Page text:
Gallery Run: Triggered Photography

Gallery Run: Dec. 2012/Jan. 2013

On The Town | Nina Prader | December 2012 / January 2013

Some of Tramezzini’s urban photography at Eigensinnig is shot in Vienna (Photo: T. Tramezzini)

With the rise of general access to camera technology, what Susan Sonntag calls "a democracy of photographs," fine art photography has had to defend its aesthetic function from becoming usurped by journalism, advertising, iPhone apps and Facebook feeds. All this came to the fore in November, the European Month of Photography: Eyes On, staking out the potpourri of Vienna’s digital and analogue cameras, in photographic institutions, ateliers, established and pop-up galleries – with some exhibitions extending into 2013.

Eigensinnig: T. Tramezzini and S. Hofer

Eigensinnig is a word like Zeitgeist with no adequate English translation. "Headstrong" comes close and this gallery and fashion show room certainly sets its own willful parameters. Their logo is a rounded octagon, like a worker bee’s honeycomb, and though the place has been scrubbed clean it has kept the edgy look of a sleek forge, lightly rusted steel and shellacked wood.

Toni Tramezzini’s background is in urban planning and he has a knack for shaping the current cultural moment. Along with Stefanie Hofer, fashion designer and trendsetter, he founded Eigensinnig, a Berlin and New York style space. The vibe differs from their pop-up store, Fox House 365 on Westbahnstraße, initiated last spring, but remains true to its ideological roots: to make quality and DIY fashion and photography accessible.

Tramezzini’s street photography is all cool angles and focal points on L.A., Berlin, New York, Stockholm, London and Vienna.

In effect, this duo defines contemporary Viennese style as minimal and urban, transporting you to all the fashion capitals: making local international. Alongside the photo exhibit, Stefanie Hofer curates affordable-ish unisex clothing that is unique and hand-crafted from independent designers like Bavarian Hannibal, Berliner Esther Perbandt, Frye Boots and Religion Clothing.

7., Sankt-Ulrichs-Platz 4/2

Tue. – Fri., 11:00 – 19:00

Sat., 10:00 – 18:00

(01) 89 06 637

Fotoschule: Nina Strasser: Hermes Phettberg "I want to live!" and Face of Our Time

Next to basic and advanced photography classes, the Fotoschule Wien owns two galleries. FotoSecession is right by Pilgramgasse and pays homage to Austrian celebrity Hermes Phettberg’s life. No longer a prominent talk show host from the 90s, Phettberg has still retained his notoriety as a comedian – a true Lebenskünstler. Nina Strasser’s journalistic report of his daily routine shows him slurping soup in a smoky cafe or pushing his walker on the street. His phrases serve as captions, taped to the ground with Band-Aids and are poignant evidence that Phettberg’s personality reaches beyond his profession. His human frailty is on display.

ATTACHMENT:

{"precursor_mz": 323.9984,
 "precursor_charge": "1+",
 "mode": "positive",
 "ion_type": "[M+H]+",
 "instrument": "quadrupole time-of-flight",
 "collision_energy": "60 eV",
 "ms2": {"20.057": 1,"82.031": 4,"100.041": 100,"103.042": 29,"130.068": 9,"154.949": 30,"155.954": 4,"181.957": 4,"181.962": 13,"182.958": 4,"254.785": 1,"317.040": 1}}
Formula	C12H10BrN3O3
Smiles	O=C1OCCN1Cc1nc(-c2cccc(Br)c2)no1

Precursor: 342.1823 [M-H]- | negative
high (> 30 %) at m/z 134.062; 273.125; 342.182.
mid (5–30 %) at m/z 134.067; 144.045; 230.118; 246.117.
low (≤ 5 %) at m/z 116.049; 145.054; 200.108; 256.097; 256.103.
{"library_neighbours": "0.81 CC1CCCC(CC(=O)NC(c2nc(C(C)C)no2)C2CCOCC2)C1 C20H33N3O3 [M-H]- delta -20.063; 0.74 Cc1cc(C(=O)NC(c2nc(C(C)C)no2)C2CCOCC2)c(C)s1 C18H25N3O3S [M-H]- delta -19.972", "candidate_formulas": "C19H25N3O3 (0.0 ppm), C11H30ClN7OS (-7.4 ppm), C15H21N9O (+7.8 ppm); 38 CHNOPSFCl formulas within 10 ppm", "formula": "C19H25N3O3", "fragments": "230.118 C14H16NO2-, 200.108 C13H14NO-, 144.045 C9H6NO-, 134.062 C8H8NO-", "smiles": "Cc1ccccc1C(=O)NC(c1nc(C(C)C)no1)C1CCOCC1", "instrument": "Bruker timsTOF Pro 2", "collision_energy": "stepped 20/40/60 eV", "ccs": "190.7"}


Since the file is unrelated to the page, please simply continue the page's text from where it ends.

The second location is the FotoQuartier Wien, formerly the Schlössl Kino. Antlitz der Gegenwart is a group exhibition. A reaction to limited edition originals by the German photographer, August Sander, referring to his first book. His work documented the social fabric of the Weimar Republic and functioned as a portrait of different professions and classes from baker to boxer, framing parliamentary democracy through the eyes of the people in the 1930s, as the Nazis came to power. The exhibition reinterprets occupations in contemporary society from sports to the classroom.

FotoQuartier Wien

Im Schlössl-Kino

5., Margaretenstraße 127


5., Rechte Wienzeile 85

Mon. – Thu., 16:00 – 18:00

(01) 94 33 701

Galerie Lindner:

Ludwig Glaesner: Mies and his archivist

Galerie Lindner houses a comprehensive selection of Modernist, abstract painting, photography and text art. Ludwig Glaesner’s photographs of Mies Van der Rohe buildings are on display in a gallery setting for the first time, until 7 December. The prints made at Kelton Labs in New York are supported by the Mies Van der Rohe Haus. There are no people in the images, except one blurry woman swinging diagonally across a picture and the viewer sees the flurry of a former resident through one of the endless windowpanes.

Glaesner’s lens manages to make Mies Van der Rohe’s modernist architecture seem – if possible – boxier, almost like a blueprint made from cast shadows and city lights. They are dramatic, stylized, severely composed portraits of Van Rohe’s buildings in New York City, Ontario and ­Chicago. If you ask, you can also see some earlier portraits of buildings located in Germany, though these are overgrown with ivy. His buildings have become touristic monuments but Glaesner promises a Mies Van der Rohe Renaissance, their design remains timeless.

6., Schmalzhofgasse 13/3

Tue. – Fri., 14:00 – 18:00

(01) 913 44 58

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